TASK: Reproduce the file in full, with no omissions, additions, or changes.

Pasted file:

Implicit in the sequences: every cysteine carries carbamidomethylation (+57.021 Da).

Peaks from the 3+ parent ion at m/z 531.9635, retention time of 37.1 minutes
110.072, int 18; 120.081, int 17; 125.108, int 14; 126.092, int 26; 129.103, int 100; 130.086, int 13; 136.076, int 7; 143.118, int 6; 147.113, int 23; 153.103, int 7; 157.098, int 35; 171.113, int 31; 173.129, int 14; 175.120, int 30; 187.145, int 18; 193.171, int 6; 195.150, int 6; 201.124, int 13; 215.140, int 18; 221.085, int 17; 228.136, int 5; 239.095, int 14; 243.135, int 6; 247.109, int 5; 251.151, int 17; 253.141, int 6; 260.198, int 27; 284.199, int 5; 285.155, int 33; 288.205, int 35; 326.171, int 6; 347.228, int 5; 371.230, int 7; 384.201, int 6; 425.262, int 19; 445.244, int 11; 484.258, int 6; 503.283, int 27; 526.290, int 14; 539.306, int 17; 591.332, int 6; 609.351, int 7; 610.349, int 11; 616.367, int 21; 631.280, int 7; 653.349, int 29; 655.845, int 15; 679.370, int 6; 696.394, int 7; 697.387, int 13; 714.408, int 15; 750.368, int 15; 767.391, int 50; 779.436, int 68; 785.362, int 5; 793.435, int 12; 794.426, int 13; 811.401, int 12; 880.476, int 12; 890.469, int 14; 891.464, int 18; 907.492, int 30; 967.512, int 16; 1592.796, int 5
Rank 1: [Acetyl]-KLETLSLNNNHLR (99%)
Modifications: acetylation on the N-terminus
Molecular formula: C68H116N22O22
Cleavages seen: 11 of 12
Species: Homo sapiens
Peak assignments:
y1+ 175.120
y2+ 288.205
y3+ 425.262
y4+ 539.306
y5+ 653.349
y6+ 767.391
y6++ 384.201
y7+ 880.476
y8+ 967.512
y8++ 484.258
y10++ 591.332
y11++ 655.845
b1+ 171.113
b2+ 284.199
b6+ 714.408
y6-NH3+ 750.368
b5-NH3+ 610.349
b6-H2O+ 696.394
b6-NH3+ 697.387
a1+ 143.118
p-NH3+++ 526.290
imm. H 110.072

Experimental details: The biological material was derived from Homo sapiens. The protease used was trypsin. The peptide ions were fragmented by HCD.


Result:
Implicit in the sequences: every cysteine carries carbamidomethylation (+57.021 Da).

Peaks from the 3+ parent ion at m/z 531.9635, retention time of 37.1 minutes
110.072, int 18; 120.081, int 17; 125.108, int 14; 126.092, int 26; 129.103, int 100; 130.086, int 13; 136.076, int 7; 143.118, int 6; 147.113, int 23; 153.103, int 7; 157.098, int 35; 171.113, int 31; 173.129, int 14; 175.120, int 30; 187.145, int 18; 193.171, int 6; 195.150, int 6; 201.124, int 13; 215.140, int 18; 221.085, int 17; 228.136, int 5; 239.095, int 14; 243.135, int 6; 247.109, int 5; 251.151, int 17; 253.141, int 6; 260.198, int 27; 284.199, int 5; 285.155, int 33; 288.205, int 35; 326.171, int 6; 347.228, int 5; 371.230, int 7; 384.201, int 6; 425.262, int 19; 445.244, int 11; 484.258, int 6; 503.283, int 27; 526.290, int 14; 539.306, int 17; 591.332, int 6; 609.351, int 7; 610.349, int 11; 616.367, int 21; 631.280, int 7; 653.349, int 29; 655.845, int 15; 679.370, int 6; 696.394, int 7; 697.387, int 13; 714.408, int 15; 750.368, int 15; 767.391, int 50; 779.436, int 68; 785.362, int 5; 793.435, int 12; 794.426, int 13; 811.401, int 12; 880.476, int 12; 890.469, int 14; 891.464, int 18; 907.492, int 30; 967.512, int 16; 1592.796, int 5
Rank 1: [Acetyl]-KLETLSLNNNHLR (99%)
Modifications: acetylation on the N-terminus
Molecular formula: C68H116N22O22
Cleavages seen: 11 of 12
Species: Homo sapiens
Peak assignments:
y1+ 175.120
y2+ 288.205
y3+ 425.262
y4+ 539.306
y5+ 653.349
y6+ 767.391
y6++ 384.201
y7+ 880.476
y8+ 967.512
y8++ 484.258
y10++ 591.332
y11++ 655.845
b1+ 171.113
b2+ 284.199
b6+ 714.408
y6-NH3+ 750.368
b5-NH3+ 610.349
b6-H2O+ 696.394
b6-NH3+ 697.387
a1+ 143.118
p-NH3+++ 526.290
imm. H 110.072

Experimental details: The biological material was derived from Homo sapiens. The protease used was trypsin. The peptide ions were fragmented by HCD.